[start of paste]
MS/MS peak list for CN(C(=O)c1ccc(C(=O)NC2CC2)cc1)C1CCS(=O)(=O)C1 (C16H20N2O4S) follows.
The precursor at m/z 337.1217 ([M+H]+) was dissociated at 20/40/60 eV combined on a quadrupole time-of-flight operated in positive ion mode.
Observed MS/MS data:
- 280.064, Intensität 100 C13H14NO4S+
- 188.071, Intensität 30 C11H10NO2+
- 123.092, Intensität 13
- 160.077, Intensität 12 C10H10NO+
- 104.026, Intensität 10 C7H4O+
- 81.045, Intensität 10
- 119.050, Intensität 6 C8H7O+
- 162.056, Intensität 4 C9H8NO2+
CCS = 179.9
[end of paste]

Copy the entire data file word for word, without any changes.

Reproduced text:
MS/MS peak list for CN(C(=O)c1ccc(C(=O)NC2CC2)cc1)C1CCS(=O)(=O)C1 (C16H20N2O4S) follows.
The precursor at m/z 337.1217 ([M+H]+) was dissociated at 20/40/60 eV combined on a quadrupole time-of-flight operated in positive ion mode.
Observed MS/MS data:
- 280.064, Intensität 100 C13H14NO4S+
- 188.071, Intensität 30 C11H10NO2+
- 123.092, Intensität 13
- 160.077, Intensität 12 C10H10NO+
- 104.026, Intensität 10 C7H4O+
- 81.045, Intensität 10
- 119.050, Intensität 6 C8H7O+
- 162.056, Intensität 4 C9H8NO2+
CCS = 179.9